After a struggle off the coast of Jamaica, British naval forces eventually captured Calico Jack and his men in 1720. He and other members of his crew were tried and sentenced to death for piracy. Anne Bonny and Mary Read were both apprehended and sentenced to death by hanging, but their executions were delayed because they were both pregnant.
Calico Jack’s legacy lives on, thanks in part to his friendship with Anne Bonny and Mary Read. He will be remembered as a colorful and captivating man who lived life on his own terms, even if it eventually led to his demise.
4. Captain Kidd (William Kidd)
Captain Kidd, true name William Kidd, was a Scottish pirate hired by the English government to combat piracy in the Indian Ocean. Kidd, on the other hand, quickly turned to piracy, assaulting a number of ships and amassing a significant sum in spoils.
Kidd rose to prominence as one of the most well-known pirates of the time, and his name became synonymous with piracy itself. His luck ran out in 1699, when he was arrested by British naval forces and hauled back to London to face pirate and murder charges.
Kidd’s trial was a media phenomenon, and he was found guilty and sentenced to death by hanging. His execution was made public, and his body was hung in a gibbet over the Thames River as a warning to other would-be pirates.
While Kidd’s reputation as a vicious pirate has lasted, some historians think that the English government wrongly targeted him as part of a broader political strategy. Some claim that Kidd was not a particularly effective pirate and that his reputation as a merciless killer was enhanced for government objectives.
Despite of the truth behind Kidd’s story, his fame lives on, and he remains one of history’s most famous pirates. His story has inspired numerous books, films, and other works of popular culture, and his name continues to conjure up visions of adventure, peril, and romance.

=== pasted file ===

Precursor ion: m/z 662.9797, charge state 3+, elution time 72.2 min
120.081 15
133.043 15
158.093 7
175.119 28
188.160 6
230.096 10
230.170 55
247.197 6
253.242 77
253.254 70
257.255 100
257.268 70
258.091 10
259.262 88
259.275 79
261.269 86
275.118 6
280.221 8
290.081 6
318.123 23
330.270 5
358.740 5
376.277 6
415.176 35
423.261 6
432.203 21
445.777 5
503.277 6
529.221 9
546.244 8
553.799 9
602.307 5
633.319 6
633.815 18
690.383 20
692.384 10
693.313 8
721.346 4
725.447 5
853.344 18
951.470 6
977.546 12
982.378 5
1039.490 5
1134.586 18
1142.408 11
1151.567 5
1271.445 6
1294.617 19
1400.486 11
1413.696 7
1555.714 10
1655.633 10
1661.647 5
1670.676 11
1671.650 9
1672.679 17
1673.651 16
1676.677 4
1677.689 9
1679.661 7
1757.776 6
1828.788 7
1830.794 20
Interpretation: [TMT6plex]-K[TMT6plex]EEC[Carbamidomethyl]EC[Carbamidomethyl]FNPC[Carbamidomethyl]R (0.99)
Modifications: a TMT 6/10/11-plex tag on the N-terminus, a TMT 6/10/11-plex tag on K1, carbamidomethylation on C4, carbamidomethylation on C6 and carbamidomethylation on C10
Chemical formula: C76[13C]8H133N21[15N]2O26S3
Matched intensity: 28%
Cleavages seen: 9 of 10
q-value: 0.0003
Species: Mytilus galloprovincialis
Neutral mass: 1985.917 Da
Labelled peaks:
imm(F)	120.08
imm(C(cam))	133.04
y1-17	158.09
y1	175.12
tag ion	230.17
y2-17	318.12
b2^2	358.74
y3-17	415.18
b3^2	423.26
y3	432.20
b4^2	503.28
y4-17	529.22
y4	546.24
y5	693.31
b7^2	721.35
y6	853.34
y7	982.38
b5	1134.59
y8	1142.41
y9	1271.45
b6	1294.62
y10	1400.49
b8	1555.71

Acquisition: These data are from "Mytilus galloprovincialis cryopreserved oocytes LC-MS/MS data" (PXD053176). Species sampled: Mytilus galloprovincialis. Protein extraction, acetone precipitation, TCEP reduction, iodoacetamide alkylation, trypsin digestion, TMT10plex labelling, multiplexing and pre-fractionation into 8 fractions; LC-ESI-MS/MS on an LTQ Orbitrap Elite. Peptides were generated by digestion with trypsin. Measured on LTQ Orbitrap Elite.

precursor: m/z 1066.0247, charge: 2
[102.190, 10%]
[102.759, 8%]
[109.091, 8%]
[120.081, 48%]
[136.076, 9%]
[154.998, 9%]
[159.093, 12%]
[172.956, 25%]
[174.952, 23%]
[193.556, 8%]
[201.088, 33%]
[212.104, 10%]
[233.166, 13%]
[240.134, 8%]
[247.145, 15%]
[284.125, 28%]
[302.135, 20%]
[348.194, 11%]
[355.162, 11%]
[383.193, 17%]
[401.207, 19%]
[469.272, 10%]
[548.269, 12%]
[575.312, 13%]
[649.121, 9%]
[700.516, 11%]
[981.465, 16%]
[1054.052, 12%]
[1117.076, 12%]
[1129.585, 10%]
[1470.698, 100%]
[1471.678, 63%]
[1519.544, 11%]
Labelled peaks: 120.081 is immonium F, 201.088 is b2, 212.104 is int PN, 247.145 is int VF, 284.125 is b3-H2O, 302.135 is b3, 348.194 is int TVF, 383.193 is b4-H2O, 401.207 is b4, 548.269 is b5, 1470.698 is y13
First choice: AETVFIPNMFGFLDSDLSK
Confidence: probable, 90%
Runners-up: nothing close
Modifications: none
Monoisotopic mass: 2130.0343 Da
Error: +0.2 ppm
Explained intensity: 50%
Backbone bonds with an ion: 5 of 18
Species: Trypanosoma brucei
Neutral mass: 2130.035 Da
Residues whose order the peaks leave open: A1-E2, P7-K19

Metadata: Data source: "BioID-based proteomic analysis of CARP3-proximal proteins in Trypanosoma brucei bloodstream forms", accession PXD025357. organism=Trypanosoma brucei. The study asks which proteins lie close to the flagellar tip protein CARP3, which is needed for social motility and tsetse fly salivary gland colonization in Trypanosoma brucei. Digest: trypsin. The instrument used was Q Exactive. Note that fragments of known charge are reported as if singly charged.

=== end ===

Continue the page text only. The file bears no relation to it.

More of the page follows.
5. Henry Morgan
During the late 17th century, Henry Morgan was a Welsh pirate who operated in the Caribbean. He was born in Wales in 1635 and started out as a sailor before turning to piracy.
Morgan swiftly rose to prominence as one of the most successful pirates of his time, and he was noted for his strategic acumen and ability to outwit his adversaries. He was very effective in assaulting Spanish ships and villages, amassing a great sum in booty.
The sacking of Panama City by Morgan in 1671 was his most famous raid. He commanded a company of 1,400 pirates and buccaneers in a daring attack on the city, which was at the time one of the wealthiest in the New World. Morgan and his men made off with a fortune in gold and silver as a result of their raid.
Despite his prowess as a pirate, Morgan was finally apprehended by British officials and hauled back to England to face piracy charges. He was able to win a pardon from the monarch, however, thanks to his connections and power, and he spent the remainder of his life as a wealthy and respected planter in Jamaica.
Henry Morgan’s pirate legacy lives on, and he is regarded as one of the most successful and daring pirates of the Golden Age of Piracy. His life has inspired several books, films, and other works of popular culture, and his name continues to conjure up visions of adventure and excitement.
6. Bartholomew Roberts
Black Bart Roberts, born Bartholomew Roberts, was a Welsh pirate who operated in the Atlantic and Caribbean in the early 18th century. He is regarded as one of the most prosperous pirates of the Golden Age of Piracy.
Black Bart Roberts began his career as a merchant ship sailor, but once his ship was kidnapped by pirates, he switched to piracy. He quickly progressed through the ranks and eventually became a captain himself, famed for his strategic acumen and ability to outwit his adversaries.
Black Bart Roberts is best known for successfully capturing the Royal Fortune, a ship belonging to Martinique’s governor that he refitted with 40 cannons and renamed the Royal Fortune. Over the course of his career, he captured almost 400 ships and amassed a vast fortune in treasure.